Despite most outward appearances, Microsoft and Google are inching toward a cozier relationship as the two work on similar if not exact collaborative projects such as the expansion of Progressive Web Apps.
Even when Microsoft and Google aren't working official piloted projects, their respective users are constantly finding ways to merge the two into a more convenient workflow for themselves. Take, for instance, the release of Wine 3.0 which enables Android users to run apps mainly designed for Windows 7 on top of a handful of devices.
As with most workarounds, the folks at Android Police posted some developer notes warning of several issues users might encounter when applying Wine 3.0:
Since Wine for Android is in its early days, there are several major limitations right now. The app only fully opened on my OnePlus 5T - it crashed on my Galaxy Tab S and froze on my 2016 Pixel. The DPI scaling is also very buggy, and it's difficult to use on a touchscreen. The graphics driver doesn't support Direct3D yet, so many programs (especially games) won't work at all unless you can force them to use OpenGL.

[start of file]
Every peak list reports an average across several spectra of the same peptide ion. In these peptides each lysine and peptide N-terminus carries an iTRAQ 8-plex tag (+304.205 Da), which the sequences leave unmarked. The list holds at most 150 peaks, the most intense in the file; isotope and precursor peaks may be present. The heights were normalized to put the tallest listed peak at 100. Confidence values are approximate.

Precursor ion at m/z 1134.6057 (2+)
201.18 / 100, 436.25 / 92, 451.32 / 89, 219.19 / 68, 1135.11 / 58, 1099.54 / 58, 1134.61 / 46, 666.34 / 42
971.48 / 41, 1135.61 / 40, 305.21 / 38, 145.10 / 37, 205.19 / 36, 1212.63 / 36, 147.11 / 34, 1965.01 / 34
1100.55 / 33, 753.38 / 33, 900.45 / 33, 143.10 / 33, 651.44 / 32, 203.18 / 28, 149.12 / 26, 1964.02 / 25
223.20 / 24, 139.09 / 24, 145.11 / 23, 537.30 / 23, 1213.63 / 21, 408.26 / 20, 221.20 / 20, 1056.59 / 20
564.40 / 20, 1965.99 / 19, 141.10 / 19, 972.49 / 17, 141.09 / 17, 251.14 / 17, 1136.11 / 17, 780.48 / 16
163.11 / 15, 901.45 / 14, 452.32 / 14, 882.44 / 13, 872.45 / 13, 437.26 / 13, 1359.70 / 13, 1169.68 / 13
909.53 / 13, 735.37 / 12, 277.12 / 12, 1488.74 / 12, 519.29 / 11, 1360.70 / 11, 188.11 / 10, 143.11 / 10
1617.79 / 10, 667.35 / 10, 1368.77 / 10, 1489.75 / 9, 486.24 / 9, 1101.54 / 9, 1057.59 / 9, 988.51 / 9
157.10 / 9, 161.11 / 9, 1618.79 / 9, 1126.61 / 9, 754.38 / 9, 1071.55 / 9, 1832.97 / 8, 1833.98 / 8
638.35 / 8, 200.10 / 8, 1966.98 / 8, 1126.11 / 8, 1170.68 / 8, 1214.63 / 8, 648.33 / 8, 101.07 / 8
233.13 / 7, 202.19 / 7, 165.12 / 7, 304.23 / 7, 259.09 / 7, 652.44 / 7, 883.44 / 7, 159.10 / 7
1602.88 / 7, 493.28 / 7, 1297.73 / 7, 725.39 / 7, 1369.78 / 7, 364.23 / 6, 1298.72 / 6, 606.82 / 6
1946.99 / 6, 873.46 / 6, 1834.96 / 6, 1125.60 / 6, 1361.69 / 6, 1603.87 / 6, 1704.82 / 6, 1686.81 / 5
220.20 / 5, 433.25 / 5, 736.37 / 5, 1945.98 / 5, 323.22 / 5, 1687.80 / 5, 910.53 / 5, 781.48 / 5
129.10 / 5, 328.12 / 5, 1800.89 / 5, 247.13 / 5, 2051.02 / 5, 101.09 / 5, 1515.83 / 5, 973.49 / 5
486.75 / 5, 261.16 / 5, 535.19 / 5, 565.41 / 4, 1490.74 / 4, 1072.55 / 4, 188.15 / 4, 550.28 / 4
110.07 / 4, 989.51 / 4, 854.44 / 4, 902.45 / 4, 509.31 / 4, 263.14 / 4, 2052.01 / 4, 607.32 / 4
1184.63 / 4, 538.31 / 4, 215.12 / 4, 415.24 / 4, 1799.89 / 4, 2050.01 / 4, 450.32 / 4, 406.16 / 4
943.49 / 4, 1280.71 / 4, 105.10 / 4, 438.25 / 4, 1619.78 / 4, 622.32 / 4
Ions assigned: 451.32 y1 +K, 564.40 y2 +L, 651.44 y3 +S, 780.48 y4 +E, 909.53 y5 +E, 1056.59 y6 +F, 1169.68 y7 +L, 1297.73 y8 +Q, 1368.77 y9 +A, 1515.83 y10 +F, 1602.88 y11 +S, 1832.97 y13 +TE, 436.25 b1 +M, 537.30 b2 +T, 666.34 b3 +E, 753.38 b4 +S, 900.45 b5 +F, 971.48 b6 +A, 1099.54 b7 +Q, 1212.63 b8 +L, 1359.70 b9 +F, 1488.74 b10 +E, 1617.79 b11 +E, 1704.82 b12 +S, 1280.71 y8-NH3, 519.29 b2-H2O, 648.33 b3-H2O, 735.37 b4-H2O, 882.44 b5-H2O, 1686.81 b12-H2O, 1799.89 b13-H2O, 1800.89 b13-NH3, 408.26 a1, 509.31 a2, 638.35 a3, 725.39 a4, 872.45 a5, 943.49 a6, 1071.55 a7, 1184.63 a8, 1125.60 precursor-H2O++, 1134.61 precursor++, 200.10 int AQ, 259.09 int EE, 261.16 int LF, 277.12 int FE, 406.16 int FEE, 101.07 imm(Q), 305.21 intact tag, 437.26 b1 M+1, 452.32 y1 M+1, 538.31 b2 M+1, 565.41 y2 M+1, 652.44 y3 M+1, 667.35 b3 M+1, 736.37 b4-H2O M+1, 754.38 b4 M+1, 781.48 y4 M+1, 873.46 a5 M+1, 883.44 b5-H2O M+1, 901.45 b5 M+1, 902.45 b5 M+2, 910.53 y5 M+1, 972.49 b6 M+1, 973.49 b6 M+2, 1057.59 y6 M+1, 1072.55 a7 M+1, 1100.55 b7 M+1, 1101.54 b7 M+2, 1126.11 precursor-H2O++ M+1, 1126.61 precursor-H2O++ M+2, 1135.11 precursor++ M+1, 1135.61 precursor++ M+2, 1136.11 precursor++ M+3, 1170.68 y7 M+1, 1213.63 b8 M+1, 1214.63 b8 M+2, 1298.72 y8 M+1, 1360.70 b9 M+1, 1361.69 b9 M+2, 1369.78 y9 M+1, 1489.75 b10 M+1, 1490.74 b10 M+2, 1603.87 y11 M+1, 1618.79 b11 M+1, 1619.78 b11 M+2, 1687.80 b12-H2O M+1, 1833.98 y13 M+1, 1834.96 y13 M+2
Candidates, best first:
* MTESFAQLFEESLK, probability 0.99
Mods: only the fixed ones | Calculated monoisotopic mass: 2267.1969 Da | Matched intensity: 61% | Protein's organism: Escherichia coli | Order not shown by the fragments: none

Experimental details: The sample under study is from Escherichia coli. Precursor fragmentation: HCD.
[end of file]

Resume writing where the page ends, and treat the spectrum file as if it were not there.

Wine is only a compatibility layer, and not a full-blown emulator,
so you'll need an x86 Android device to take full advantage of it. Wine does support ARM devices, but you can only use programs that were ported to Windows RT. You can find a few examples here. The Wine project is working on using QEMU to emulate x86 CPU instructions on ARM, but that's not complete yet.
It is early days and it's taken some time for Wine to appear for Android, but the merging of Android and Windows seems to be something people are in the market for, especially as Chromebooks continue to rise in minds share. Where a solution such as this leaves Microsoft seems to be in a bit of a quagmire until their low cost and always connected partnered devices flood the market to compete with Chromebooks presence among